Significant as a masterwork, a house and landscape planned as a unified composition by one person, Charles Sumner Greene of the famous architectural firm Greene and Greene, for one patron, Mr. and Mrs. Mortimer Fleishhacker, and kept intact by (so far) three generations of their family. A museum catalogue has said, Green Gables bespeaks a gracious yet comfortable manner of living, but its particular beauty derives from its harmonious relationship with the land, always a special forte of Charles [Greene]. Here it is a sublime creation.(1) In relation to its area, San Mateo County and the Santa Clara Valley of California, Green Gables can claim the earliest roof of shingles imitating thatch, the first free-form swimming pool, one of the first buildings surfaced with gunite, and the last great estate with land, use and ownership intact.(2) The historic owners, Mortimer Fleishhacker Sr. and Mortimer Fleishhacker Jr., were significant figures in Northern California banking and industry and in San Francisco cultural, charitable and philanthropic organizations. Sketches and correspondence in the Documents Collection of the College of Environmental Design, University of California Berkeley, testify to the relationship of this architect and client, and show some of their design decision process. The largest of all Greene and Greene designs, the Fleishhacker estate concept developed vast, formal gardens to contrast with the natural chaparral of the rolling, mountainous site.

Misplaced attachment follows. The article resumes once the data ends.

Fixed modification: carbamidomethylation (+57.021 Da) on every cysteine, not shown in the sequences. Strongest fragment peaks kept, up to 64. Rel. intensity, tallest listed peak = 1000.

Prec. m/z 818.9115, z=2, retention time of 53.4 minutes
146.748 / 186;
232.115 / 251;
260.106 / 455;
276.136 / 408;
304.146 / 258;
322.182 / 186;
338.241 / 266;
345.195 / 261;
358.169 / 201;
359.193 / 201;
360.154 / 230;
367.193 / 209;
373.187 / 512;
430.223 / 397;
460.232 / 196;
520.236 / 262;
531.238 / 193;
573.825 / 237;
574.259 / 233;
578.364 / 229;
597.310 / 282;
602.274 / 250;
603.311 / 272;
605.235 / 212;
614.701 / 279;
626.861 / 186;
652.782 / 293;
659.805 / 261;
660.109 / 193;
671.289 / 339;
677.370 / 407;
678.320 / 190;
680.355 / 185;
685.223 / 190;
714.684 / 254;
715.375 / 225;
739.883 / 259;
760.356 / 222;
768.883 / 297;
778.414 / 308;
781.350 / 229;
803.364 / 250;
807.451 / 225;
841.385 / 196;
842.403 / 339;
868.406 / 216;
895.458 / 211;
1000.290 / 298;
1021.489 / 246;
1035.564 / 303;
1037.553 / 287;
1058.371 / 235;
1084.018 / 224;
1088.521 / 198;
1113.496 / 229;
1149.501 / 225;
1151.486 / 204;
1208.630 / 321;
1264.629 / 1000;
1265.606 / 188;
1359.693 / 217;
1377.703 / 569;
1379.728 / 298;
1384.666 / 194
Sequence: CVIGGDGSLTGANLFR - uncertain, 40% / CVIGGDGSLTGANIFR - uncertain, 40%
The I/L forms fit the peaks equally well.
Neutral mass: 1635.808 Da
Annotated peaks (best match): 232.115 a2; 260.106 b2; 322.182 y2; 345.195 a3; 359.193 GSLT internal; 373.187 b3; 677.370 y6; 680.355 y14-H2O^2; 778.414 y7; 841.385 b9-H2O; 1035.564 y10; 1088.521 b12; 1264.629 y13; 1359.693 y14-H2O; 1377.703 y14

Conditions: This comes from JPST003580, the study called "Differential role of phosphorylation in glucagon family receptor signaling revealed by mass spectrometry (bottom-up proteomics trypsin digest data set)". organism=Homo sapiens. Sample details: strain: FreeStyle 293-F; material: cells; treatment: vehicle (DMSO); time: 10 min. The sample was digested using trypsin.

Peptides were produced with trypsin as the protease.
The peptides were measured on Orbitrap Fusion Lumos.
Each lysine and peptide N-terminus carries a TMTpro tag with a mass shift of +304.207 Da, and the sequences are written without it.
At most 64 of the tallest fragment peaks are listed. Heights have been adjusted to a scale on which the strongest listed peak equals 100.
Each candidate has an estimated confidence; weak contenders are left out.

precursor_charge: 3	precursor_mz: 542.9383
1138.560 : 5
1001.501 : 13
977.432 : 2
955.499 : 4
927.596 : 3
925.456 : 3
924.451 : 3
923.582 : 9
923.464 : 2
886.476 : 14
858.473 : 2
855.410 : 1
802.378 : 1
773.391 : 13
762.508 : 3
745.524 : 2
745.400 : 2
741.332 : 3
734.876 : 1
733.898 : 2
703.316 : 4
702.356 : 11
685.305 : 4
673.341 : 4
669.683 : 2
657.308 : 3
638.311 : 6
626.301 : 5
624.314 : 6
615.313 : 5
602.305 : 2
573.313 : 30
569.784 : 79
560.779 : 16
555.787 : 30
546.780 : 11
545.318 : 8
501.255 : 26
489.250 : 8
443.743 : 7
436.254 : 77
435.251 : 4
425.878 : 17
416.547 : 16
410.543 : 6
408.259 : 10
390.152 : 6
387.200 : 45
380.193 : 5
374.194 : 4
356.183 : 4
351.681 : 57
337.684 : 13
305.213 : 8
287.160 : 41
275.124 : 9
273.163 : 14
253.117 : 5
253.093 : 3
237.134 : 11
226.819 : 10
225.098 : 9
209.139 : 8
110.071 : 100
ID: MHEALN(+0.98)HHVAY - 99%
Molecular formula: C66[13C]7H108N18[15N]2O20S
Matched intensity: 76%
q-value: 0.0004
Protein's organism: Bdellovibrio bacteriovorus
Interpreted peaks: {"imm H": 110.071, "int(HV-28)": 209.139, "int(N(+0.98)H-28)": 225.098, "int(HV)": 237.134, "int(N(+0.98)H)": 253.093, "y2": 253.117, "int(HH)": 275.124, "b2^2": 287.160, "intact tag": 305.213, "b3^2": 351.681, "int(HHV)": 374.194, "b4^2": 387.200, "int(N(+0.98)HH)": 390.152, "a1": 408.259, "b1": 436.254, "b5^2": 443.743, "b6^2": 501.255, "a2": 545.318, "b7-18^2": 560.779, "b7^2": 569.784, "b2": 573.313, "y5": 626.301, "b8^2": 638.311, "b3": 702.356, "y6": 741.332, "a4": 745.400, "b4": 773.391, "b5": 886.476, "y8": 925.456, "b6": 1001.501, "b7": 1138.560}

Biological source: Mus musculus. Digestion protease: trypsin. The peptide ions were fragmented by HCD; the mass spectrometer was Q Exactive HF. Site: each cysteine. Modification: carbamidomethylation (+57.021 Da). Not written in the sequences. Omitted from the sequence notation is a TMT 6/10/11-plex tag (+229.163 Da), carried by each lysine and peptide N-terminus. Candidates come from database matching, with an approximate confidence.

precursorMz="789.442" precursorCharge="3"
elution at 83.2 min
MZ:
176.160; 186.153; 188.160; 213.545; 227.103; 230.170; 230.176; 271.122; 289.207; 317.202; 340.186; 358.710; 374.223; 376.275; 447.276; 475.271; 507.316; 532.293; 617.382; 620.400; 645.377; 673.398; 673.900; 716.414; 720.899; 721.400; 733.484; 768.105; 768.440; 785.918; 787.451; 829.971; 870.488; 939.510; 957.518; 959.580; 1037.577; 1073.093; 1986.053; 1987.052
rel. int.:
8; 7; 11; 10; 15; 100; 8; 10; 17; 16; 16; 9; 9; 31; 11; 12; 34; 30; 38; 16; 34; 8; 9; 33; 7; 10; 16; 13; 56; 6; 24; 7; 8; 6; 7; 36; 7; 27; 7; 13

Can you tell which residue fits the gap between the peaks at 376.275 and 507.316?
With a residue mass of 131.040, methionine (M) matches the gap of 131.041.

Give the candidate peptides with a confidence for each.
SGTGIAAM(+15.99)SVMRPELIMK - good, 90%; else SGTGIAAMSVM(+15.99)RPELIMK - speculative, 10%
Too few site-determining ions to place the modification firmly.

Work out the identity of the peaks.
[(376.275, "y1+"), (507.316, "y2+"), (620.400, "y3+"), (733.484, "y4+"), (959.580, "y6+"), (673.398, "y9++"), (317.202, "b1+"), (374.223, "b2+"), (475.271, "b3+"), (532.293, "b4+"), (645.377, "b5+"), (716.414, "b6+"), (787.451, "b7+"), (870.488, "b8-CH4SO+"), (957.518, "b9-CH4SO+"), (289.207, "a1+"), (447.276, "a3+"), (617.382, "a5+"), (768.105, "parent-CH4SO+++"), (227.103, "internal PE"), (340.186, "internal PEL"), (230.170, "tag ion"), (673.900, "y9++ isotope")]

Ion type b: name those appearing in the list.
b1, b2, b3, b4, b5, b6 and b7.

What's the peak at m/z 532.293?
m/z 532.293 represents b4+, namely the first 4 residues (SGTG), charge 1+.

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Medford Soo Line Railroad Depot, Medford Wisconsin